Afghan women fear mandatory poll photos could stop them from voting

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Afghan women’s rights activists have demanded the authorities lift a requirement that all voters be photographed at polling stations in Saturday’s presidential election, arguing that it could prevent hundreds of thousands of women from voting.

Afghanistan’s electoral authorities have decided to photograph all voters using facial recognition software as an anti-fraud measure, after elections in 2009 and 2014 ended in disputes over rampant ballot stuffing.

But the photo requirement could be particularly difficult for women, especially in conservative areas, where most adult women and older girls cover their faces outside the home and do not show themselves to men who are not their relatives.

The election commission says that women voters can have their pictures taken by female election staff. But it acknowledges that at least 1,450 of the nearly 30,000 polling stations employ no women.

Eighteen women’s rights groups have separately written to the Independent Election Commission (IEC) to call for the photo requirement to be scrapped. The letters, shown to Reuters by a senior IEC official, said women in rural areas wanted to vote but believed it was against Islam or culturally inappropriate to allow themselves to be photographed by men.

Rights groups criticized the election officials for not explaining earlier how the biometric system will work, or finding a way to reassure women that it will not breach their privacy.

“The decision to make photographs along with fingerprints as a mandatory requirement is a brand new rule,” said Tamima Rasheed, an activist working in southern Kandahar province. “It is being imposed without any consultation with women’s rights organizations.”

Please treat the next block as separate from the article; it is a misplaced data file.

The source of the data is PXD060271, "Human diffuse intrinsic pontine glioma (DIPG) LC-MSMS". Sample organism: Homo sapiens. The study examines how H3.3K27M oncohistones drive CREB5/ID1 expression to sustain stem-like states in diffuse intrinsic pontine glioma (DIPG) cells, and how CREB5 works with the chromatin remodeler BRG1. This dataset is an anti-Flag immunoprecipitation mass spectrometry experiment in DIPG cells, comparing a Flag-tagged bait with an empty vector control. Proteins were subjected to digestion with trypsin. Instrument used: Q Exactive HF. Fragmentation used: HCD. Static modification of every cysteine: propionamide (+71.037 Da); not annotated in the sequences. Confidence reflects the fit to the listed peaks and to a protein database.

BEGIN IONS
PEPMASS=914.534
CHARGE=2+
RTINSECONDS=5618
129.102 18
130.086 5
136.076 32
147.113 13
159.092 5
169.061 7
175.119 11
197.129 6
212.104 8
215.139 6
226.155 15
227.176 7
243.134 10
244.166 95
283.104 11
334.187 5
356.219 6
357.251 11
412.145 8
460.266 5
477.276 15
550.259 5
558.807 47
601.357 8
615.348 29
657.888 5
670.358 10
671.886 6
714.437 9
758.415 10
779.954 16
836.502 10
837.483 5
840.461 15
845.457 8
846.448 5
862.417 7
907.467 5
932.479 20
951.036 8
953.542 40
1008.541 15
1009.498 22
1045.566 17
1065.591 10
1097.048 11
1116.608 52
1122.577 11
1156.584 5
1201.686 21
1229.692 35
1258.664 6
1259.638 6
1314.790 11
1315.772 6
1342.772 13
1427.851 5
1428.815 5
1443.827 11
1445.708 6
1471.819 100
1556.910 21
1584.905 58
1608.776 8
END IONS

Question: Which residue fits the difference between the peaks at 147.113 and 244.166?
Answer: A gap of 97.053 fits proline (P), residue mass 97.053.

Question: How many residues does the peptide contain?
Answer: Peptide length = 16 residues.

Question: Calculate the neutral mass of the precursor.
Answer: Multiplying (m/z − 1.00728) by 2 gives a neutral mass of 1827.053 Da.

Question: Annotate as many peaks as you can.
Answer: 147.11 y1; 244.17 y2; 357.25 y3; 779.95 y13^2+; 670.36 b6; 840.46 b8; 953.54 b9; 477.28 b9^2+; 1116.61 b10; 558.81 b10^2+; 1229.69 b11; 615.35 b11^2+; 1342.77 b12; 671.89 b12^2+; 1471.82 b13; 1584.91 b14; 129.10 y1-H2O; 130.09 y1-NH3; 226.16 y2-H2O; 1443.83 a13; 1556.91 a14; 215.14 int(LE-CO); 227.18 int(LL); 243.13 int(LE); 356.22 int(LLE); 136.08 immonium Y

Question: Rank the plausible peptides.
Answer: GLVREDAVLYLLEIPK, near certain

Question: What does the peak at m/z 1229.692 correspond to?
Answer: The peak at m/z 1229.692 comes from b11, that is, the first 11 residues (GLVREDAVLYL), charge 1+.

In northern Herat province, around 50 women activists shouted slogans outside the Human Rights Commission office against the requirement for voter photos.

Halima Salimi, head of the Afghan Women’s Network in Herat, said the new rule will suppress the turnout of female voters.

“Women have a right to vote but they should not feel nervous while exercising this right,” she said.

Women are already underrepresented in Afghanistan’s democracy, accounting for only a third of the more than 9.6 million registered voters.

Many have a particular fear of the return of the Taliban, the militant movement which banned women from working and girls from going to school, and which now controls more territory than at any time since it was driven from power in 2001.

The Taliban have called for civilians to boycott the elections and have threatened to carry out attacks to disrupt the polls.

Election officials said they sympathize with the concerns of the women’s rights groups, but defended the use of photographs as necessary to protect the integrity of the vote. “A photograph of every voter is mandatory for transparency and to prevent of fraud,” said Hawa Alam Nuristani, the chairwoman of the IEC.

Afghanistan used a biometric voter-identification system that recorded voters’ fingerprints in its last national election, a parliamentary vote in October last year. Thousands of the devices were reported lost or stolen.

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